How to Launch Your New Site, with SEO Intact: A 12-Step Checklist
Website launches and redesigns are a big endeavor, but sometimes a very necessary one for brands. Maybe you’ve changed your brand name, and you need the website to match. Or maybe your name’s the same, but you’ve completely overhauled your look and branding.
Whatever your reason, you don’t want to make the mistake of ignoring SEO when launching your new website. Otherwise, you can kiss your years of hard work goodbye, and spend the next year starting from scratch, rebuilding your rankings.
Fortunately, it’s absolutely possible to launch your new site without losing your SEO. Just follow this checklist to do it right.
Before you launch the new site
Before you press publish, make sure you take the following precautions to make way for a successful site launch.
1. Review your sitemap.
You do have an XML sitemap for your site, right? If not, upload one now for your current (soon-to-be-old) site into Google Search Console.
Once you launch the new site with your 301 redirects (more on this in the next step), you can resubmit your sitemap, so Google can immediately crawl and index your new domain URLs in place of your old ones.
2. Crawl your URLs.
Speaking of 301s, get a list of all your URLs using a site crawler. At Your Marketing People, we like to use Screaming Frog.
Export these to a spreadsheet and identify the action you’ll be taking for each one: permanent 301 redirects, delete or keep as is. For the 301 redirects, identify the new destination URL. Before you delete a page, confirm that it’s not a huge source of traffic. If it is, seriously consider whether you may be better served by 301ing to another page or the homepage.
3. Gather all your email addresses.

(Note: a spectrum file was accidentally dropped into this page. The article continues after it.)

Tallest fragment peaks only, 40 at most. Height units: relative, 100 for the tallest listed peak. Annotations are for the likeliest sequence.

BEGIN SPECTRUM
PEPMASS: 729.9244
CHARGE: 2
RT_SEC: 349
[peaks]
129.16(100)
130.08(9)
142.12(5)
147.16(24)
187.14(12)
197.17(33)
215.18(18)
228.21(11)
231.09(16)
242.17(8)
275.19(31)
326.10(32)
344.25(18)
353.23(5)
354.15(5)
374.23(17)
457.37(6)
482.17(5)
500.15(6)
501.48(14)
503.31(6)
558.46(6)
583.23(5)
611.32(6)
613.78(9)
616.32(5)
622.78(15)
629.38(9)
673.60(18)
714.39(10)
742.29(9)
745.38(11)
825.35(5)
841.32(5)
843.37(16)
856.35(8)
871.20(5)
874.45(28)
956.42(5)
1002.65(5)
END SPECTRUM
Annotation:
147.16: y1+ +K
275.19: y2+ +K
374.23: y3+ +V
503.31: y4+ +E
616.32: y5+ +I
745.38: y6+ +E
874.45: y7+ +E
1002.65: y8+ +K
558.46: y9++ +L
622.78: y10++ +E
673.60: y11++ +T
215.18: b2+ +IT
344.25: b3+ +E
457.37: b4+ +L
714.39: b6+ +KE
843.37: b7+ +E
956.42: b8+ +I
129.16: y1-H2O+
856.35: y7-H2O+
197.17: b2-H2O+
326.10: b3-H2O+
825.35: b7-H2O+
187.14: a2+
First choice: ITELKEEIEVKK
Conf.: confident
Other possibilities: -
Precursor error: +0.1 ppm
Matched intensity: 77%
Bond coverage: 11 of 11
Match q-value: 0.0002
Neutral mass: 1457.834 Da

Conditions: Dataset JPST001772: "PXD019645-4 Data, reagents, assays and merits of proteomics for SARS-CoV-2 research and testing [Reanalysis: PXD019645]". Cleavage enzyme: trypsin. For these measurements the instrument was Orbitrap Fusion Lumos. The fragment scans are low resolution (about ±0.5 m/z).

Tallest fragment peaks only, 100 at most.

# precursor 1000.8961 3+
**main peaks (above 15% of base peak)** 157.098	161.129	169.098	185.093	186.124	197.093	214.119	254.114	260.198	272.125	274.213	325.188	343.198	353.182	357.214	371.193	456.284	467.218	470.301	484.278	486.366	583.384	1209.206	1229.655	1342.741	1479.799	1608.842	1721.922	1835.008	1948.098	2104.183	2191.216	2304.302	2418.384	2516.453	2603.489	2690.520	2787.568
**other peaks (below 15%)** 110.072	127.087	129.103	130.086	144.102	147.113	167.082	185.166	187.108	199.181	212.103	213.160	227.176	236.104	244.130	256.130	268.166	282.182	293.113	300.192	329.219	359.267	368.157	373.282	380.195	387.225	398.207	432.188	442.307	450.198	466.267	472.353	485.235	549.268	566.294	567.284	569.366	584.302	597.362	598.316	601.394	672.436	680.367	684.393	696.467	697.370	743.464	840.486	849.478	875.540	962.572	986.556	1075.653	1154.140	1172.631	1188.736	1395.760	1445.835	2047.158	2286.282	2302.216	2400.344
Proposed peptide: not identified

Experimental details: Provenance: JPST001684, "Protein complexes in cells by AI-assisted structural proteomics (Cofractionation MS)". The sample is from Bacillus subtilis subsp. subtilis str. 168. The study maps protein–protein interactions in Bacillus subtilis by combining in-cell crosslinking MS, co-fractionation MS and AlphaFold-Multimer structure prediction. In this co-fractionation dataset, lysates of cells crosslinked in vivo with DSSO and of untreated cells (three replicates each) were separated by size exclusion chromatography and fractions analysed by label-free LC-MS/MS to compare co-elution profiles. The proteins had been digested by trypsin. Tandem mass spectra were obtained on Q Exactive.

Just as you did with your URLs, get the lay of the land by hunting down all your email addresses. Luckily, you may be able to get a list of your current ones from your email hosting provider.
Export these to a spreadsheet and likewise identify the action you’ll be taking with each one: forward, delete, or keep as is. For the ones you’ll be forwarding, identify which email you’ll be forwarding them to (i.e. email@example.com forwards to firstname.lastname@example.org).
4. Notify your hosting company.
Now that you have your URLs and email addresses ready, it’s time to contact your hosting company. Contact both your email and website providers if they are different.
Simply, let them know you will be porting everything over to a new domain name and enlist their help in ensuring everything is rolled over smoothly. This is especially important if your settings have been highly customized. But it’s a good idea regardless, in case special settings have been made without your knowledge by former employees. For example, it’s possible a redirect was implemented through your DNS and will override any 301 redirects you implement later. Involving your hosting company before you launch helps ensure nothing gets lost in the cracks.
5. Check your SEO metrics and rankings.
Get a baseline now for your organic traffic visits and conversion rate in Google Analytics, your keyword rankings, and your backlinks.
You’ll use these to compare metrics once the new site launches to ensure that not only is everything still the same, but it’s hopefully improving.
6. Backup your site.
Before you make any changes, back up your current site. If possible, keep it live on a separate server that can’t be crawled.
This will give you peace of mind that if things do go south, you can quickly revert while you figure out what went wrong.
After you launch the new site
Congratulations! You’ve launched your new site. Now it’s time to confirm everything is working as it should be.
7. Double-check your 301 redirects.
Now, simply checking your homepage is not sufficient. Grab your spreadsheet from step #2 and make certain that all pages have been redirected, deleted, or kept as is per your original plan. All pages should have a 301 permanent redirect, not 302 (which is temporary).